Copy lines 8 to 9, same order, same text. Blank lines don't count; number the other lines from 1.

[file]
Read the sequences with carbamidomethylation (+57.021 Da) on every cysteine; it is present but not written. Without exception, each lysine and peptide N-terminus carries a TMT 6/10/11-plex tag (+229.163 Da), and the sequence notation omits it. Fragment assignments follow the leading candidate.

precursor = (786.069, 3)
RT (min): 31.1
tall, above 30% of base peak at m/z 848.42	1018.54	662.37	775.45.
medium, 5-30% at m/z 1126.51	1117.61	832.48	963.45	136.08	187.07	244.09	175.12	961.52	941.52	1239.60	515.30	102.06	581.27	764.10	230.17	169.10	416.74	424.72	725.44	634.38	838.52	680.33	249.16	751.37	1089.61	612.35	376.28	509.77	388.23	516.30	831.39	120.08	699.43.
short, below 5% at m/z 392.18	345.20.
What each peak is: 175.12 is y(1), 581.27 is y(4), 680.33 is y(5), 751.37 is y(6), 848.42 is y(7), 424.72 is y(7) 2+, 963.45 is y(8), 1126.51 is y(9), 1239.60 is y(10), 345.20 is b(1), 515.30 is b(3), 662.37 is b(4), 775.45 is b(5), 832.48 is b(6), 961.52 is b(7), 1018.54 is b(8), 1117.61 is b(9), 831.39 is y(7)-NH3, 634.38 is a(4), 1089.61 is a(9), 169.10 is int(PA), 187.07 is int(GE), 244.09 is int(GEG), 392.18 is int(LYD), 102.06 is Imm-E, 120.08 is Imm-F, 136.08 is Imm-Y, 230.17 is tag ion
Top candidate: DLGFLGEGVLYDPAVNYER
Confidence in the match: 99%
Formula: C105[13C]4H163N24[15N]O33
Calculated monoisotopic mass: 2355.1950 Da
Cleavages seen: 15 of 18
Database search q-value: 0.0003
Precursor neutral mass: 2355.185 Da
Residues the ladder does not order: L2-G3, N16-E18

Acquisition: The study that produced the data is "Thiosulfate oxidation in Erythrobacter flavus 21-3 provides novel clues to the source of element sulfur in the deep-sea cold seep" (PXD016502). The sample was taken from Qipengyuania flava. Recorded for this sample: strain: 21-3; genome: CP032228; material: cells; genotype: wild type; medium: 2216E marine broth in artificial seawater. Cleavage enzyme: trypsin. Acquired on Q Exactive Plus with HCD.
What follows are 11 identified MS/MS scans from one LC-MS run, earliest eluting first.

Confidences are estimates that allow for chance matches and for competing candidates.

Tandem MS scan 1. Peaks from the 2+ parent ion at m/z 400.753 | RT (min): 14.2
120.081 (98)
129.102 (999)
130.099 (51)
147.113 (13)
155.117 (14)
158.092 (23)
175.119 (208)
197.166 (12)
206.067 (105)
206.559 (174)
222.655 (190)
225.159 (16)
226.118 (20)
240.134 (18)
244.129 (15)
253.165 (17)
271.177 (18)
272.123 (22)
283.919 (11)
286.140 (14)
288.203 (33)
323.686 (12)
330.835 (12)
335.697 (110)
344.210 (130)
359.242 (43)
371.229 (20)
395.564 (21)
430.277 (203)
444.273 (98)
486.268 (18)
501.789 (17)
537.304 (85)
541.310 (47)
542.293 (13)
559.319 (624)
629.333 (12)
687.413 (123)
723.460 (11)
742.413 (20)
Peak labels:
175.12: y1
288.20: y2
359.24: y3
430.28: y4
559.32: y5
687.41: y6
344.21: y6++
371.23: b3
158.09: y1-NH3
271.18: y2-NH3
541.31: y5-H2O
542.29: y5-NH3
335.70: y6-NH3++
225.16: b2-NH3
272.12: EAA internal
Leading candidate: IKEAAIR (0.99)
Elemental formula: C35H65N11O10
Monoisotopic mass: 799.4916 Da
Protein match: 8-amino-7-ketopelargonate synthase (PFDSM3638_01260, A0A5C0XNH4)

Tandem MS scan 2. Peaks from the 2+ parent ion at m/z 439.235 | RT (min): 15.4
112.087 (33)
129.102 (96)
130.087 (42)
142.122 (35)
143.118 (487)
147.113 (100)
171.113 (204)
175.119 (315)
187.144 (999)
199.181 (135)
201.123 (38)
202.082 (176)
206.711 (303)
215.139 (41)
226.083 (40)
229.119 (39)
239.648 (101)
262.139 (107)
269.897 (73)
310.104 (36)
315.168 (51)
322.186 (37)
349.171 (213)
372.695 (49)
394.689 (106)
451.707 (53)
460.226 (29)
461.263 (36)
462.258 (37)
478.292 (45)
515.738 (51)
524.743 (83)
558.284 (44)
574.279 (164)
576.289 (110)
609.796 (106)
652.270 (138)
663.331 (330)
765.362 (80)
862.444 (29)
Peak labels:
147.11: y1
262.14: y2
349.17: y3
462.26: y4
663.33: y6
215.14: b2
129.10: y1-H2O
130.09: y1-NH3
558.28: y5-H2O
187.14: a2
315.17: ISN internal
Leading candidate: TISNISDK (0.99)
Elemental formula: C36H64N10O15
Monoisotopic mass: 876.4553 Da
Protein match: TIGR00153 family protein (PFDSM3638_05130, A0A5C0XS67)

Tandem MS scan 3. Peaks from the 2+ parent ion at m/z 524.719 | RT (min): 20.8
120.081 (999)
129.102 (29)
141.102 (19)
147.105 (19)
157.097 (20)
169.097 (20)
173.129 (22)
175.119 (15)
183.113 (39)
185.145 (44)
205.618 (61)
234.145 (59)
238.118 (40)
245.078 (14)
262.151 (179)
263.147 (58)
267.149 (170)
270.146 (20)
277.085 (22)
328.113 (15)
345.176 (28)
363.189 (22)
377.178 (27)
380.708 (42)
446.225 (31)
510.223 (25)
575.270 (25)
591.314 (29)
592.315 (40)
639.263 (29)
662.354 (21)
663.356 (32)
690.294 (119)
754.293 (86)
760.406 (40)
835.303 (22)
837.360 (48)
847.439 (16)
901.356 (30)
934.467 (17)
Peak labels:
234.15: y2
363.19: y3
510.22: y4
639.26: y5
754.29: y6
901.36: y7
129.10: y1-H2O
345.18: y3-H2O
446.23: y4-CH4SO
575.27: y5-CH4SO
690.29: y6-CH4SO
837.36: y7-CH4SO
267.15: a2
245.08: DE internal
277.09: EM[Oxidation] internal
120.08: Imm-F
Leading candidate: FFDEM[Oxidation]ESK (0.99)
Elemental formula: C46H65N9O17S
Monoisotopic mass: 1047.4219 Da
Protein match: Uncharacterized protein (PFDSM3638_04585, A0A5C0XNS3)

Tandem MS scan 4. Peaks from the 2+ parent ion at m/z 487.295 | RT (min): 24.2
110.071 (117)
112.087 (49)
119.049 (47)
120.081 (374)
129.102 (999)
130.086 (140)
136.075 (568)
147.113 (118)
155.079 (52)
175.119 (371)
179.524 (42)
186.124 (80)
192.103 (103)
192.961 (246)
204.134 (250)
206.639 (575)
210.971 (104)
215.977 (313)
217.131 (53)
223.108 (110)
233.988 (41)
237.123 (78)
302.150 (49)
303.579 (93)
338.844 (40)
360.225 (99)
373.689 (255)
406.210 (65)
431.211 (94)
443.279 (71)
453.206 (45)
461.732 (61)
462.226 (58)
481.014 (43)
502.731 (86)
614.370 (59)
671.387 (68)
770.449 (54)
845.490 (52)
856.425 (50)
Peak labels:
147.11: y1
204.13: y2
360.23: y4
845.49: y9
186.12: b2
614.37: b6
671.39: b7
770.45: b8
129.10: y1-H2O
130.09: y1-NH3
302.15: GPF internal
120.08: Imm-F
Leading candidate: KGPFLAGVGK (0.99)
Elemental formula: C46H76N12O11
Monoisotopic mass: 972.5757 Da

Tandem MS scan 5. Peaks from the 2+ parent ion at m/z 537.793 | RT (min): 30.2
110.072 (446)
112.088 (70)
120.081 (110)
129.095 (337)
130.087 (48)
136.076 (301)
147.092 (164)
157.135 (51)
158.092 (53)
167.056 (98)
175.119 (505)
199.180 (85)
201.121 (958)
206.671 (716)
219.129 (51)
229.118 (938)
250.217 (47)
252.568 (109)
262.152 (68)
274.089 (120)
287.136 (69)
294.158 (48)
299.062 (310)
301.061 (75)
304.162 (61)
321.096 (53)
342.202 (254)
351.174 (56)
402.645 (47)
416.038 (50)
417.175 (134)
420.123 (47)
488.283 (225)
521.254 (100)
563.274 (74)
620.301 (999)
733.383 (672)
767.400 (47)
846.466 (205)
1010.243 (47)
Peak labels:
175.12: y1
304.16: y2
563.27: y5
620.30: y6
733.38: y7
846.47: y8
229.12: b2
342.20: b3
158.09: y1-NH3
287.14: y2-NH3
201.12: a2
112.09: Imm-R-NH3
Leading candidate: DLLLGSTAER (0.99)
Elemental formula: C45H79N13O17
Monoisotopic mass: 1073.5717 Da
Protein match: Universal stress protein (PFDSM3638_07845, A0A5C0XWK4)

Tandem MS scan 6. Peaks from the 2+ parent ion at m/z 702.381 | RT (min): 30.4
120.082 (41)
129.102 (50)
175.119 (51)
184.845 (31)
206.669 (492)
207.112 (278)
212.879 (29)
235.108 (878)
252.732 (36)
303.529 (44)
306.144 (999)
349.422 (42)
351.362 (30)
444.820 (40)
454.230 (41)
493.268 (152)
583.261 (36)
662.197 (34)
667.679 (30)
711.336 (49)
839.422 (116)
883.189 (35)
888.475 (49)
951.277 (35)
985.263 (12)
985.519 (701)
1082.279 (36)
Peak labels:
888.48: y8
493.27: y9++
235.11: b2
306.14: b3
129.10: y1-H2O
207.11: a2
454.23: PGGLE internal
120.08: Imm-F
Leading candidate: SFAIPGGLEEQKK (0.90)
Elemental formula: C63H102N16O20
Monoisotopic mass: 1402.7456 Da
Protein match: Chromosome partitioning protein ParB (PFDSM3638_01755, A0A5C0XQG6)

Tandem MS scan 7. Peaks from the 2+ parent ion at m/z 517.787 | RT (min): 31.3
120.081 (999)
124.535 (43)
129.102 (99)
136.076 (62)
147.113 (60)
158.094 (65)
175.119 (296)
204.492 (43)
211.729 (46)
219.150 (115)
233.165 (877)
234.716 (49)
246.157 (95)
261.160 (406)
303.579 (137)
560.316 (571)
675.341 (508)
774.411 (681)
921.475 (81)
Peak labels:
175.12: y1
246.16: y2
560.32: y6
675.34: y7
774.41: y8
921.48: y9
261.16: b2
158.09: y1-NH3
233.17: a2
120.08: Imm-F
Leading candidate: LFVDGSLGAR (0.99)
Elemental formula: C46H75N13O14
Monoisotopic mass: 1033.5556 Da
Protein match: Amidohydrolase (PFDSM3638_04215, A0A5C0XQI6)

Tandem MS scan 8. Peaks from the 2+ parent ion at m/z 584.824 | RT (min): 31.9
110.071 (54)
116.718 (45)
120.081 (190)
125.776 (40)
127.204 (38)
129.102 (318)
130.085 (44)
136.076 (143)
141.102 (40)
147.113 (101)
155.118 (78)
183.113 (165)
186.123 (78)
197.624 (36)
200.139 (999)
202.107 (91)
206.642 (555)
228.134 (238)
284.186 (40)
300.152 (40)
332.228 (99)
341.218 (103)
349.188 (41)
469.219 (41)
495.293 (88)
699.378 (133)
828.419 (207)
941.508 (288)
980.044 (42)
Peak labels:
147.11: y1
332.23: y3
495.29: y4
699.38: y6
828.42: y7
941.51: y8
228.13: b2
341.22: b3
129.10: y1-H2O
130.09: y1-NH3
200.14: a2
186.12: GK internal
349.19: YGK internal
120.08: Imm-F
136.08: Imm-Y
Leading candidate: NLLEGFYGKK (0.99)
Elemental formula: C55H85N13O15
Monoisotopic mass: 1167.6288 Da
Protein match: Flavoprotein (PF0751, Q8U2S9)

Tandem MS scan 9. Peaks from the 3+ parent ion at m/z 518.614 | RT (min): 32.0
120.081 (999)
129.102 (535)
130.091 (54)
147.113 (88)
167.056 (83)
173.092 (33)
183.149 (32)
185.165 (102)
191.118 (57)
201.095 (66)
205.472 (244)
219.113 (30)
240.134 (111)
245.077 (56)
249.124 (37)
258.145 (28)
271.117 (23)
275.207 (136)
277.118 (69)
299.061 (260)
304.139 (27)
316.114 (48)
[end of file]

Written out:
Top candidate: DLGFLGEGVLYDPAVNYER
Confidence in the match: 99%